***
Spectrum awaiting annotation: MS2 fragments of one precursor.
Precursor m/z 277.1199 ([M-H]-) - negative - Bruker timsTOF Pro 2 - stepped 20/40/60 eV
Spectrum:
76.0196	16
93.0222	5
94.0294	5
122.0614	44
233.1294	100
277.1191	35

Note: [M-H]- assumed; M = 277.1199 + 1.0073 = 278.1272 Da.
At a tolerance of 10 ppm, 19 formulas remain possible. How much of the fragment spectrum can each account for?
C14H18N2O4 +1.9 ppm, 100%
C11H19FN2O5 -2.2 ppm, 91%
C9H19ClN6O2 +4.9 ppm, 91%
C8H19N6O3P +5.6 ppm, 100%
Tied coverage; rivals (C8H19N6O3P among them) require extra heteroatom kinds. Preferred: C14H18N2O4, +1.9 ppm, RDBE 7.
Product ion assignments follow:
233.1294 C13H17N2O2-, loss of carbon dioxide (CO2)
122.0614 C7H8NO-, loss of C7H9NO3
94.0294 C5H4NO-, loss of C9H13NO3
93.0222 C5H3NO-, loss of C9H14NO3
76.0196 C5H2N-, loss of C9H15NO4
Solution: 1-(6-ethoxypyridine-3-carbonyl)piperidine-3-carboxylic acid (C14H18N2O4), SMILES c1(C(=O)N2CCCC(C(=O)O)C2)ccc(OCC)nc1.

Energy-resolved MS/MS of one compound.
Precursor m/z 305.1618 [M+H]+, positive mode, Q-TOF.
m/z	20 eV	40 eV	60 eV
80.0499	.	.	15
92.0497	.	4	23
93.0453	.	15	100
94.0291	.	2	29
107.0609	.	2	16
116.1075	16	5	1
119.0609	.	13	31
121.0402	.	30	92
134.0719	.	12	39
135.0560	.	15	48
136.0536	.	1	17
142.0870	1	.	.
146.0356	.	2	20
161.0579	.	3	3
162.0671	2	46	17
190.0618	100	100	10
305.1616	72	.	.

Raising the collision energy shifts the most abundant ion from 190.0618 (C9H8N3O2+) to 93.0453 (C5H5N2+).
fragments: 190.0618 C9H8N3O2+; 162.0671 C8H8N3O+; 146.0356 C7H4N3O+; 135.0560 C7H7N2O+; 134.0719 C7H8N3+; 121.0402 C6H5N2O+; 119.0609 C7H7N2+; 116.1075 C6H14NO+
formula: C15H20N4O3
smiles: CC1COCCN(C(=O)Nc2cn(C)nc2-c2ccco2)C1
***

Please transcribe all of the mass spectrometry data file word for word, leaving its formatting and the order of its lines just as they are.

Spectrum awaiting annotation: MS2 fragments of one precursor.
Precursor m/z 277.1199 ([M-H]-) - negative - Bruker timsTOF Pro 2 - stepped 20/40/60 eV
Spectrum:
76.0196	16
93.0222	5
94.0294	5
122.0614	44
233.1294	100
277.1191	35

Note: [M-H]- assumed; M = 277.1199 + 1.0073 = 278.1272 Da.
At a tolerance of 10 ppm, 19 formulas remain possible. How much of the fragment spectrum can each account for?
C14H18N2O4 +1.9 ppm, 100%
C11H19FN2O5 -2.2 ppm, 91%
C9H19ClN6O2 +4.9 ppm, 91%
C8H19N6O3P +5.6 ppm, 100%
Tied coverage; rivals (C8H19N6O3P among them) require extra heteroatom kinds. Preferred: C14H18N2O4, +1.9 ppm, RDBE 7.
Product ion assignments follow:
233.1294 C13H17N2O2-, loss of carbon dioxide (CO2)
122.0614 C7H8NO-, loss of C7H9NO3
94.0294 C5H4NO-, loss of C9H13NO3
93.0222 C5H3NO-, loss of C9H14NO3
76.0196 C5H2N-, loss of C9H15NO4
Solution: 1-(6-ethoxypyridine-3-carbonyl)piperidine-3-carboxylic acid (C14H18N2O4), SMILES c1(C(=O)N2CCCC(C(=O)O)C2)ccc(OCC)nc1.

Energy-resolved MS/MS of one compound.
Precursor m/z 305.1618 [M+H]+, positive mode, Q-TOF.
m/z	20 eV	40 eV	60 eV
80.0499	.	.	15
92.0497	.	4	23
93.0453	.	15	100
94.0291	.	2	29
107.0609	.	2	16
116.1075	16	5	1
119.0609	.	13	31
121.0402	.	30	92
134.0719	.	12	39
135.0560	.	15	48
136.0536	.	1	17
142.0870	1	.	.
146.0356	.	2	20
161.0579	.	3	3
162.0671	2	46	17
190.0618	100	100	10
305.1616	72	.	.

Raising the collision energy shifts the most abundant ion from 190.0618 (C9H8N3O2+) to 93.0453 (C5H5N2+).
fragments: 190.0618 C9H8N3O2+; 162.0671 C8H8N3O+; 146.0356 C7H4N3O+; 135.0560 C7H7N2O+; 134.0719 C7H8N3+; 121.0402 C6H5N2O+; 119.0609 C7H7N2+; 116.1075 C6H14NO+
formula: C15H20N4O3
smiles: CC1COCCN(C(=O)Nc2cn(C)nc2-c2ccco2)C1